But anyway, back to the topic at hand ...

It never ceases to amaze me that when the internet goes down, everything stops. Technology, like money, is a good servant but a bad master. We should embrace the technology that makes things better, faster, more efficient, but we should not forget those skills that preceded the digital age. To do so is akin to sitting at the top of a skyscraper and kicking the foundation out from under us.

I'm not sure what the answer is. Perhaps we need to keep some of the old ways alive. Maybe we should be talking to our neighbors, so that we have a social network that isn't in cyberspace. Perhaps publications need to keep the old machines and lines of communication up and running so we don't miss a beat when the internet gets faulty. Perhaps we need to hone our tinkering skills so that fixing the internet is as common a skill as putting air in the tires.

One way or another, we need to catch up to our own technology.

Saturday, February 8, 2014

Dreaming and Doing

One of my character flaws is that I've always been more of a dreamer than a doer. I'm that guy that talks a lot about what we ought to do ... one of these days ... real soon. I spend a lot of time thinking about what I should do and not enough time actually doing it.

From the time I was in fourth grade, I wanted to be a writer. I even started working on a book with paper and pencil about a guy who was half vampire and half werewolf. Apparently some movie producers found my fourth grade notebook and made a movie called "Underworld." Bastards. I want my royalty checks.

I have entire novels written inside my head that I could never get out on paper. "On paper." That phrase is practically outdated. Books nowadays are rarely written on paper. They're printed on paper, but they are usually written on a screen. Saying that I got something on screen sounds like I'm a film maker rather than a writer (or like I'm Captain Picard answering a hail from a Romulan warship).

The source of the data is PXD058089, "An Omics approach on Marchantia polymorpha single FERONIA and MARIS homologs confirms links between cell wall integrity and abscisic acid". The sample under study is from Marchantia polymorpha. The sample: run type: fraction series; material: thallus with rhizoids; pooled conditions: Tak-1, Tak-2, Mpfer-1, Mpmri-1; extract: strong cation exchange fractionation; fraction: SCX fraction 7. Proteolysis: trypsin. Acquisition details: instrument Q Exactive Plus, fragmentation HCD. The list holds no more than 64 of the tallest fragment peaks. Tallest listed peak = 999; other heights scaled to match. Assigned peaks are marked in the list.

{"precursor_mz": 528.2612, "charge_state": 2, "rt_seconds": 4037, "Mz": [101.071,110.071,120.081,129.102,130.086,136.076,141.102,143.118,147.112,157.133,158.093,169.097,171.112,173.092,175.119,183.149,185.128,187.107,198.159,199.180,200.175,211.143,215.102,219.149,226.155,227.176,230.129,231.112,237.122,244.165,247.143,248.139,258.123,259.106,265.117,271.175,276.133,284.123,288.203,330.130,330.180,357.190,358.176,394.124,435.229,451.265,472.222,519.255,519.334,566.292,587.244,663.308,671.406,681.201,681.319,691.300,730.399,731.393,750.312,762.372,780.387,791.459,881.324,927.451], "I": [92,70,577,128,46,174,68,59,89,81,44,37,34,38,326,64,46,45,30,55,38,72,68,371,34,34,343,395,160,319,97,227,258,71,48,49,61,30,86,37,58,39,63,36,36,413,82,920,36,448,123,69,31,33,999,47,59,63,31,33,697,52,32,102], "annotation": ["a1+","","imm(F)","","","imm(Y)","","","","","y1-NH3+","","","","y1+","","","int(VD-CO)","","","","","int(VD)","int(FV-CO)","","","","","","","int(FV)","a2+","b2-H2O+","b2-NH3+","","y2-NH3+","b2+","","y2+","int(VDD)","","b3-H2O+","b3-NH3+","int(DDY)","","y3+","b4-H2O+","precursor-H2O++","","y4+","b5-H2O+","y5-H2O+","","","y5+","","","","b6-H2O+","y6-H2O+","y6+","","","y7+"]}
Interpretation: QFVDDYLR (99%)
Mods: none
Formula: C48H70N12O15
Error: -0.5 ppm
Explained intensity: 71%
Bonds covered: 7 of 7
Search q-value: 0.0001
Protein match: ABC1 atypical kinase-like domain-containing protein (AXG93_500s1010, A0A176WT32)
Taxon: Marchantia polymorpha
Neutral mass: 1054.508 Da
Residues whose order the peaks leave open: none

The typewriter seems to be the talisman that bridges the gap between the world of dreaming and the world of doing. Typing on the computer feels like work. Typing on a typewriter is fun. I don't quite know why that is, but I think it is due to the fact that I actually feel like a writer when I'm at the typewriter.

Unlike the personal computer, the typewriter never became a household item. The average person didn't have a typewriter just sitting around. They were expensive. People who had them were people who actually needed them. Typing was a specialized skill. It wasn't taught in elementary school like it is today.

Now I find myself writing everyday, and I'm always getting something on paper. Something I plan on doing soon (See, there I go again.) is to go through my computer files and type them out on paper. I have a feeling that in revisiting these old ideas, some new ones will emerge and maybe some of my abandoned projects will actually see completion.